Bear vs. Shark: An Interview with John Gaviglio

Bear vs. Shark hails from Highland, MI, a suburb nestled between Detroit and Flint, a part of the rust belt, a part of a community that like most suburbs across the country harbor the talent that make up the indie rock and punk geography of America. BVS is comprised of Marc Paffi (vocals, guitar), Derek Kiesgen (guitar and bass), John Gaviglio (guitar and bass), Brandon Moss (drums), and Mike Muldoon (guitar, bass, keyboards). Seems like everyone plays bass in BVS, except the drummer and one would assume that so many bass players would ultimately mean the sweetest party machine dance music ever, but its not, its some of the most interesting and creative music to come out of Equal Vision Records for a long time.

John G. (not the Memento mystery man), guitarist/bassist for Bear Vs. Shark, recently spoke with about his band and how he got started as a musician.

All the members of Bear Vs. Shark have recently graduated college. John double majored in German and Economics. John started playing the trombone in the 6th grade, continued with it until he was in 8th grade and received his first guitar. It was in school band that John learned about time signatures, beats per measure and had some basic understanding of music theory and how to read music, which helped when he picked up his first guitar at 13.

He states; “Everybody who is starting to play music should have some basic elements of music instruction.”

Mike, Derek and Brandon have grown up together and played in some early incarnations of BVS before forming the full version several years ago, although the entire band has lived within bike riding distance from each other since childhood.

His early memories of music aside form six months of guitar lessons, are fondly remembered and influenced by his mom, which John cites as, “My mom used to play guitar so she gave me a little bit of instruction herself. My mom has really exposed me to a lot of music, especially when I was younger. I remember sitting in her old Buick Riviera listening to Led Zeppelin and she would show me some bass lines. I remember the first time she showed me what a bass guitar was, and she pointed out the bass lines in the songs. When I first started getting into music it was classic rock, like Jethro Tull, Zeppelin, The Doors and stuff like that, but as I got older I got into bands like Metallica and Guns & Roses, Smashing Pumpkins and Black Sabbath too. And Nirvana.”

Some of the bands that inspire John now are bands like Hot Water Music, Mars Volta, Bjork, Les Savy Fav. He says that, “I think Les Savy Fav is amazing, they really inspire me.”

BVS’s influences are apparent in the sound of their debut record, Right Now You’re in the Best of Hands…, which jumps from style to style seamlessly and effortlessly without sticking to any one sound; it encapsulates all of the influences of BVS. Though each member of BVS works fulltime jobs outside of playing in BVS, being grounded in the “real world” not only makes their music more accessible to a broader range of people but also makes it difficult for them to tour. Some of the members get fired from their jobs at places like Home Depot or various restaurants, but they tour in spite of the job security. “I’m really lucky, I’m a waiter at a restaurant and their really happy for me for the band thing so they let me go whenever I want.” John plays out of a Marshall cab with a, “crappy valve state head, but I didn’t record with that, I recorded with a Fender Bass Man amp head and used a TC Booster which boosts the signal. It boosts the signal and adds some distortion but cuts out a lot of the noise. What we do as a band is upgrade our equipment as a band. We save up our money and sort of all go in and trade our equipment out around the same time. We really want that warm tube amp sound.”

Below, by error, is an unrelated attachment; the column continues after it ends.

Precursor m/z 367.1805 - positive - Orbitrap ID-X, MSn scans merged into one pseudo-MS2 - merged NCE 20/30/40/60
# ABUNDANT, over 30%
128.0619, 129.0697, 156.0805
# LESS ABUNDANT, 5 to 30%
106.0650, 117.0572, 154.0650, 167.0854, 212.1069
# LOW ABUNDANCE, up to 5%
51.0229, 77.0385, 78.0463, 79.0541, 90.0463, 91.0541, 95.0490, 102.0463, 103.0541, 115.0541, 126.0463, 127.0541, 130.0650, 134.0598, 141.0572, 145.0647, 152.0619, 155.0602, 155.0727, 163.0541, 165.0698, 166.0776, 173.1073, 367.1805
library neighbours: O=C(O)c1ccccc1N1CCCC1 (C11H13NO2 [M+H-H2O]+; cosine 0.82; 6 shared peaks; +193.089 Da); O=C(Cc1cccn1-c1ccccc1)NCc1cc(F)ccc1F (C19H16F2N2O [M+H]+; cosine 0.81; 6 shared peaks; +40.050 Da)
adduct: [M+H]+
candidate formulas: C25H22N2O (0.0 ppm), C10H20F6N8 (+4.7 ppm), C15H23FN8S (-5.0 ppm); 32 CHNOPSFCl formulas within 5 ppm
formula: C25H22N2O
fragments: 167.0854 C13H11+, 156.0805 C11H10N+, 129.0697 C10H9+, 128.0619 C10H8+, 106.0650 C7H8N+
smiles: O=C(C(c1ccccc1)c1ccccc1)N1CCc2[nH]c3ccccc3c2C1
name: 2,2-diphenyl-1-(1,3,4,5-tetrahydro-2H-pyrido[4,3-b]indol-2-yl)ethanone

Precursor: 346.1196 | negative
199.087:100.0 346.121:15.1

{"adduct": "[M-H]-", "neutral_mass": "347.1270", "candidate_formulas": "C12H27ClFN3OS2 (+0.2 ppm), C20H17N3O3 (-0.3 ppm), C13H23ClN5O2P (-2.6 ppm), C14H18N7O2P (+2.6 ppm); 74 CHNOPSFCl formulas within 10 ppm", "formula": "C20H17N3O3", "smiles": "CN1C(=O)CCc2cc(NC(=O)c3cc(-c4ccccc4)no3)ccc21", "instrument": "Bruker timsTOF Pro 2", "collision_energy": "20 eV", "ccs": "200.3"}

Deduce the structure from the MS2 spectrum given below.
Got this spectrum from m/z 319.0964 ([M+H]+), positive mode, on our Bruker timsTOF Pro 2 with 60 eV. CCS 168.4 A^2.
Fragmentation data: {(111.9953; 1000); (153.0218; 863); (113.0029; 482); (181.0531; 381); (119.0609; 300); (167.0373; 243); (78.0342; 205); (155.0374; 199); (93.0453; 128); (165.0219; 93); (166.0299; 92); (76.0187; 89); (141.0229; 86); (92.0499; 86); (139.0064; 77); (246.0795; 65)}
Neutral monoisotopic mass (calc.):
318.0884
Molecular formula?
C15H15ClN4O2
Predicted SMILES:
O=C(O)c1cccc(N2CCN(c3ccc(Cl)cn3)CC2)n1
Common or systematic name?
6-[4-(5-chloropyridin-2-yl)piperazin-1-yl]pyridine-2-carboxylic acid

Right Now, was mixed and engineered by Arun Venkatesh at Big Blue Meanie studios in Detroit. John says Arun really helped BVS with the recording process, which they did in analog and for the most part, live. “We really are a live band, so we wanted to capture that sound and analog is warm and the best way to do that.”

Some words of advice that John left us with was, “Try and always wear clean underwear. Always make music for the love of music, don’t do it for any superficial reasons.”
____________________________________________________________________ I really think Equal Vision Records got back some of that glory of their humble beginnings with this amazing band. They came through San Diego a few times, one most notably about a year after this interview and after their swan song, Terrorhawk, was released to critical acclaim. They played with Planes Mistaken for Stars (RIP) at the now fully operational Black Box Studio in San Diego, which is run by a couple of pretty awesome dudes from a local band called Hialeah. This interview wasn’t my best, and the writing was starting to show some of the burn out and fatigue I had gotten from doing 3 features a week and sometimes up to 5 interviews a week. I actually had an interview with Pete Wentz from Fall Out Boy that I never ended up using right when they got signed to Island – that was a weird experience. Something similar happened with Gerard Way of My Chemical Romance. I’ll have to go back and see if I can drudge those stories up.